Distinct Genetic Networks Orchestrate the Emergence of Specific Waves of Fetal and Adult B-1 and B-2 Development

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B cell development is often depicted as a linear process initiating in the fetus and continuing postnatally. Using a PU.1 hypomorphic mouse model, we found that B-1 and B-2 lymphopoiesis occurred in distinct fetal and adult waves differentially dependent on the Sfpi1 14 kB upstream regulatory element. The initial wave of fetal B-1 development was absent in PU.1 hypomorphic mice, while subsequent fetal and adult waves emerged. In contrast, B-2 lymphopoiesis occurred in distinct fetal and adult waves. Whole-transcriptome profiling of fetal and adult B cell progenitors supported the existence of three waves of B-1 and two waves of B-2 development and revealed that the network of transcription factors governing B lineage specification and commitment was highly divergent between B-1 and B-2 progenitors. These findings support the view that the B-1 and B-2 lineages are distinct and provide a genetic basis for layering of immune system development.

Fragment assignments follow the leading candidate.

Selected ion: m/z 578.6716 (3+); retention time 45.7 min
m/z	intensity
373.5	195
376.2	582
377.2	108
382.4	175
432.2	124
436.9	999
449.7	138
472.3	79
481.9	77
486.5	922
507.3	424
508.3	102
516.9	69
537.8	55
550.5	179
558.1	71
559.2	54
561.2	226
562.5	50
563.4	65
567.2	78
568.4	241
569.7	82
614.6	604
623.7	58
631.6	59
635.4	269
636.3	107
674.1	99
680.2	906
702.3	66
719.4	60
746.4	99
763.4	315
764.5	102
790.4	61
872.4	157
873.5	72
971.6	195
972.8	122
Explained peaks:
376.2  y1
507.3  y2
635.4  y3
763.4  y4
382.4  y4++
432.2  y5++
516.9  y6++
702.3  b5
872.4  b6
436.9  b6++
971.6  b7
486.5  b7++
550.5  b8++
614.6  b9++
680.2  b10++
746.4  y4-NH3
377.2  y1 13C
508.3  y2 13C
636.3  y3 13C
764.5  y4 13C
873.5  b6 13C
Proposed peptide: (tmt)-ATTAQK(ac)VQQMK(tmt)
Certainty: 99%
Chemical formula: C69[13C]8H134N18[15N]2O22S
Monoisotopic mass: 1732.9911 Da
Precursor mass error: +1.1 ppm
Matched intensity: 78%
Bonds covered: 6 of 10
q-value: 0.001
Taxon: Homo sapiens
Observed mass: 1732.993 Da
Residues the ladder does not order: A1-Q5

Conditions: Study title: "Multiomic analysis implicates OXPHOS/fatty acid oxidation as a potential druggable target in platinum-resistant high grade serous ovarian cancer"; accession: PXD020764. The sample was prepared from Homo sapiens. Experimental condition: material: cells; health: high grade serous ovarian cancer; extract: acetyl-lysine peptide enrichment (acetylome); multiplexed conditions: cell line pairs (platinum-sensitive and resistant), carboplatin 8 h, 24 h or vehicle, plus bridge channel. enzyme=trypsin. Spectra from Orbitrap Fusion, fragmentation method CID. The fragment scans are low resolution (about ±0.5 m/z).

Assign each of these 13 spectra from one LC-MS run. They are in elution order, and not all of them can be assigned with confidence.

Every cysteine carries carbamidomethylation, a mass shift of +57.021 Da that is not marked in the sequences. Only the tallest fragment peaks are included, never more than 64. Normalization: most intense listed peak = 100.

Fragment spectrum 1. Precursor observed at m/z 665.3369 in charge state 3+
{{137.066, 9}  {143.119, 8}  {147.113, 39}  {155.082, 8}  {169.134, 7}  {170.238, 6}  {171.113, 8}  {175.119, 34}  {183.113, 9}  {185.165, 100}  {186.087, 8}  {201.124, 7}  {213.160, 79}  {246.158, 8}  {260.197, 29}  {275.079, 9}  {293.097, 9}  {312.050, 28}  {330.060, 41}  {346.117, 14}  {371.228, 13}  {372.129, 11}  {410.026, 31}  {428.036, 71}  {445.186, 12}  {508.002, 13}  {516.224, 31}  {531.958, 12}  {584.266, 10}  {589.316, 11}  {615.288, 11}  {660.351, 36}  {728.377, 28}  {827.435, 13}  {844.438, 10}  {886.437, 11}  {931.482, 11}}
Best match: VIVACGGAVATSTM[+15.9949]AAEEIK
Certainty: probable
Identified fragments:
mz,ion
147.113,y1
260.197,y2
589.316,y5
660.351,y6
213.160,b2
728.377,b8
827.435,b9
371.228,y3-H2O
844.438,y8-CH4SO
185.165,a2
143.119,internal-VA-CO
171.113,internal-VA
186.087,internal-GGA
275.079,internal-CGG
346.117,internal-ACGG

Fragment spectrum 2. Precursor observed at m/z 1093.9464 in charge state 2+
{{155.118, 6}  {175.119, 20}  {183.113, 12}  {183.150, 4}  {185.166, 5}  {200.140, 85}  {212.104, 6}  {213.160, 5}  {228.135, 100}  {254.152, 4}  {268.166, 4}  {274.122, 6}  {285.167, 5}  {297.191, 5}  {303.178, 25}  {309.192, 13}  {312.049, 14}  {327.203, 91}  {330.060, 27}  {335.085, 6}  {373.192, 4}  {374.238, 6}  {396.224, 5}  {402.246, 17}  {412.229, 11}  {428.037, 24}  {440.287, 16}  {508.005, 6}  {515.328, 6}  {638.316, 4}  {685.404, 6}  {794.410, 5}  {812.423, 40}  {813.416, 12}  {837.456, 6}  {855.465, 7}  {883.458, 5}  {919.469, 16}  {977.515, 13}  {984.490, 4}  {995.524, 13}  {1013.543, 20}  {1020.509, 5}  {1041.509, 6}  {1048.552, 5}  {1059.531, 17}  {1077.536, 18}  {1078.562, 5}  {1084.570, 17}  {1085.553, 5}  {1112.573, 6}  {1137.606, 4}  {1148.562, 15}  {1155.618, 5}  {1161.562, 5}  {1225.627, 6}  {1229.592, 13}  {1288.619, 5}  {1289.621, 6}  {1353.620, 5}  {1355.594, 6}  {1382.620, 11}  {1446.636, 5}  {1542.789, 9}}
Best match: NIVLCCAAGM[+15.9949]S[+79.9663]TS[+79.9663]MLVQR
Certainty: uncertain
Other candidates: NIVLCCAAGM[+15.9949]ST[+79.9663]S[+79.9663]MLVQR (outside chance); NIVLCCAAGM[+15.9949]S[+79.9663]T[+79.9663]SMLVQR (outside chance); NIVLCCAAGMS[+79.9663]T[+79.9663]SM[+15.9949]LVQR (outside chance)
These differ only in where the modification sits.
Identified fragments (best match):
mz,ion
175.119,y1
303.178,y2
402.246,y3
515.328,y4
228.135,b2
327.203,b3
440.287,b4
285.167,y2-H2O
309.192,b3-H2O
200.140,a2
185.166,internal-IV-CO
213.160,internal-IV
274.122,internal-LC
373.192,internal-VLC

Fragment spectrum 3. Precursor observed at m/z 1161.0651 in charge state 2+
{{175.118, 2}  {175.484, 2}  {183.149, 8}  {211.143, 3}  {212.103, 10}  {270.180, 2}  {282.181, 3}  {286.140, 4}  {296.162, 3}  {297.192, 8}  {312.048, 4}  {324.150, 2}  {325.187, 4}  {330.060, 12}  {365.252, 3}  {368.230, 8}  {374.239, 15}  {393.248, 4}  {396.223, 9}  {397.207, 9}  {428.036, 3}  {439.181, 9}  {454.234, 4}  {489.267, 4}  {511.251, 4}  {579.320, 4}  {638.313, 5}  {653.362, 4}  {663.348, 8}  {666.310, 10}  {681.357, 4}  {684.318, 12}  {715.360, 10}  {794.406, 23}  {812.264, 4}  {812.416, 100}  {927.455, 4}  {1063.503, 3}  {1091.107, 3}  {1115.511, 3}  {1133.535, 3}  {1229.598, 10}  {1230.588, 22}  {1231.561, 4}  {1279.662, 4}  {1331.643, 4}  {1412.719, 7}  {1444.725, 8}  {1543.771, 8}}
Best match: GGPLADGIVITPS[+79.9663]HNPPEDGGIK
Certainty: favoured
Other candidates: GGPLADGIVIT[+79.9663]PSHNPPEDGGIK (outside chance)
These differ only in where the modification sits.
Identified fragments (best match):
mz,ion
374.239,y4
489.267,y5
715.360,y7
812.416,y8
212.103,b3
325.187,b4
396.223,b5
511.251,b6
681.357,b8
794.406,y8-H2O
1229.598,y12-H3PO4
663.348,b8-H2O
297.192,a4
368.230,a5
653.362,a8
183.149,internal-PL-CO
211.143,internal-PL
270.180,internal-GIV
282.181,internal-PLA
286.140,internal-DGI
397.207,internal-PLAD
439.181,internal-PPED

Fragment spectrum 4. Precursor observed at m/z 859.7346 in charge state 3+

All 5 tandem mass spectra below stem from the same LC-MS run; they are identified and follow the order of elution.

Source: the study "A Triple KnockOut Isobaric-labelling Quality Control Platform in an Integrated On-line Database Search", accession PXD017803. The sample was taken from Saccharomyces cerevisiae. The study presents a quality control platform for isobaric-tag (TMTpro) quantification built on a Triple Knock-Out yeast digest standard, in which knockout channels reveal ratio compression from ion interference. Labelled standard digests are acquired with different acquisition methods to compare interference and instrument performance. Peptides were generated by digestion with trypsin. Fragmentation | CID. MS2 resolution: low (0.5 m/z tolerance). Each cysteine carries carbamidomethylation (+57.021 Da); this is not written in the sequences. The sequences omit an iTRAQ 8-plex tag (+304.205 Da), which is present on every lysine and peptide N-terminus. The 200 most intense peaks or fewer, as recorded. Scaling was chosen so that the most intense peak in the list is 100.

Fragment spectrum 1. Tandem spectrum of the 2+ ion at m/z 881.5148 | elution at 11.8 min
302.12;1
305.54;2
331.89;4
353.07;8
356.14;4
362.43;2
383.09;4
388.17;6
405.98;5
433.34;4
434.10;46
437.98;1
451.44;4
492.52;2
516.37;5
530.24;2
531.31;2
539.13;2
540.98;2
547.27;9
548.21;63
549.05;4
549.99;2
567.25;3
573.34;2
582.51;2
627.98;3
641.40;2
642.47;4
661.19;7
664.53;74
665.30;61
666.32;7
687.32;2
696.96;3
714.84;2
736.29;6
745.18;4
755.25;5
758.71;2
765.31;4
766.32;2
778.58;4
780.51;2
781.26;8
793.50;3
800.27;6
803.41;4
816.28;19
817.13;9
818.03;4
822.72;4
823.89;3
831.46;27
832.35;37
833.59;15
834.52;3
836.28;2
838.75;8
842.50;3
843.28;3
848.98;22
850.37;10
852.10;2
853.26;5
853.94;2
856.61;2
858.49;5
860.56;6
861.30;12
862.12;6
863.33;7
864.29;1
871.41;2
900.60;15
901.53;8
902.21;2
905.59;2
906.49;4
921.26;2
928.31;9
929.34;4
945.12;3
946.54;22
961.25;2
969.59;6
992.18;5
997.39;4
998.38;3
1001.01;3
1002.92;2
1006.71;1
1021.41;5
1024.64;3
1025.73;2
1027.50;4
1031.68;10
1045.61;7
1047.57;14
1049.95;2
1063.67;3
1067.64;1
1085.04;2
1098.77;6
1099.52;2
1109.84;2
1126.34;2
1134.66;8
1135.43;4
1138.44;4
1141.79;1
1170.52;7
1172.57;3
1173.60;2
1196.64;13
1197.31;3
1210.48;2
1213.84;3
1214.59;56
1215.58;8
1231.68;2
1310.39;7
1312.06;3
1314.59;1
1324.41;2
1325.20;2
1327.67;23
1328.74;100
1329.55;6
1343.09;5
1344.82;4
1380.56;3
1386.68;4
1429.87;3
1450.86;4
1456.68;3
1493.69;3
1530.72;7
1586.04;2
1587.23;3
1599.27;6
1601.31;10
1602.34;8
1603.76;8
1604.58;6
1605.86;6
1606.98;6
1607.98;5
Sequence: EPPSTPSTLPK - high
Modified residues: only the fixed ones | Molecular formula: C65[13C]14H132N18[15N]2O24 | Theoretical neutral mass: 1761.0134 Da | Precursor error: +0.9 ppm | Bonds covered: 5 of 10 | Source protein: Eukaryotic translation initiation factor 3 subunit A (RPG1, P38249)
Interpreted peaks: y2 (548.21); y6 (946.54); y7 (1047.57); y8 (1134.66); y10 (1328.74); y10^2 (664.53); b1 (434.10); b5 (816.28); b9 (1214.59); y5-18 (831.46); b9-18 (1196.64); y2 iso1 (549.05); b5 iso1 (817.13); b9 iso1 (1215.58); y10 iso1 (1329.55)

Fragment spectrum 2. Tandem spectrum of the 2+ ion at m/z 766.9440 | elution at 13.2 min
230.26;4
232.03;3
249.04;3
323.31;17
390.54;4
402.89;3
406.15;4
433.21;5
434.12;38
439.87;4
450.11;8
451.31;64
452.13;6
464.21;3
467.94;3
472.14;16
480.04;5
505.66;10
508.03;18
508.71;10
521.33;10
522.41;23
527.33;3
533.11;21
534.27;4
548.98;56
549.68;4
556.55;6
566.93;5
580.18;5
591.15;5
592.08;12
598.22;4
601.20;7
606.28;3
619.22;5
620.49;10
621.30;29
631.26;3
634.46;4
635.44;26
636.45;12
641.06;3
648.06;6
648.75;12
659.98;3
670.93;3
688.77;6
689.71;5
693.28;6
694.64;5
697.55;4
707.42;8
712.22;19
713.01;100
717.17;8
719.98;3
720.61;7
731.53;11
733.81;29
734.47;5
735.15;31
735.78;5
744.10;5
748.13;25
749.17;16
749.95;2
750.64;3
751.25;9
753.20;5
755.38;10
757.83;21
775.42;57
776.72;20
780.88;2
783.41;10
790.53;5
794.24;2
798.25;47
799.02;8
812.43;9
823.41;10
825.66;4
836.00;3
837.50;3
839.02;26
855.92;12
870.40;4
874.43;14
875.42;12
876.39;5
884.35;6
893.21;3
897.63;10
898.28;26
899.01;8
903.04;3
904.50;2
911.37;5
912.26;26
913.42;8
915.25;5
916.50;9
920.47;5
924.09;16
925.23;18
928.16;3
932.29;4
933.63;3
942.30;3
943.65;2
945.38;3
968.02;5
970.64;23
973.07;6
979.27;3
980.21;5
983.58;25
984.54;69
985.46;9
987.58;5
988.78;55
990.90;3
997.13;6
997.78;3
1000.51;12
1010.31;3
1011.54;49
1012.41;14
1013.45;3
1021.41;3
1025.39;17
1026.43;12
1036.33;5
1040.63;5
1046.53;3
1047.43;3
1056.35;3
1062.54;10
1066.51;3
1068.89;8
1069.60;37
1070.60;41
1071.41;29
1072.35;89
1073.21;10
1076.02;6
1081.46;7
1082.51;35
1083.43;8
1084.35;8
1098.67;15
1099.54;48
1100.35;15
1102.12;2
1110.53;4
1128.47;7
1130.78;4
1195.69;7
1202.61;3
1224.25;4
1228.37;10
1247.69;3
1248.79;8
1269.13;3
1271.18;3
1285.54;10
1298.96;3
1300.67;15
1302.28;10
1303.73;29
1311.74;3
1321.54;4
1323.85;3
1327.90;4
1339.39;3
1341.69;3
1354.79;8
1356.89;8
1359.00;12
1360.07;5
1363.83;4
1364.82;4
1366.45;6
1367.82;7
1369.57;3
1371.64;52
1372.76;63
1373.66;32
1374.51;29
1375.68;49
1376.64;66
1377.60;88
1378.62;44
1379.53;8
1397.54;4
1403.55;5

B lymphopoiesis is often considered a linear process that initiates in the fetus and continues in postnatal bone marrow. Montecino-Rodriguez et al. show that B-1 and B-2 development occurs in distinct, differentially regulated fetal and adult waves, indicating an unappreciated complexity in the development of the humoral immune system.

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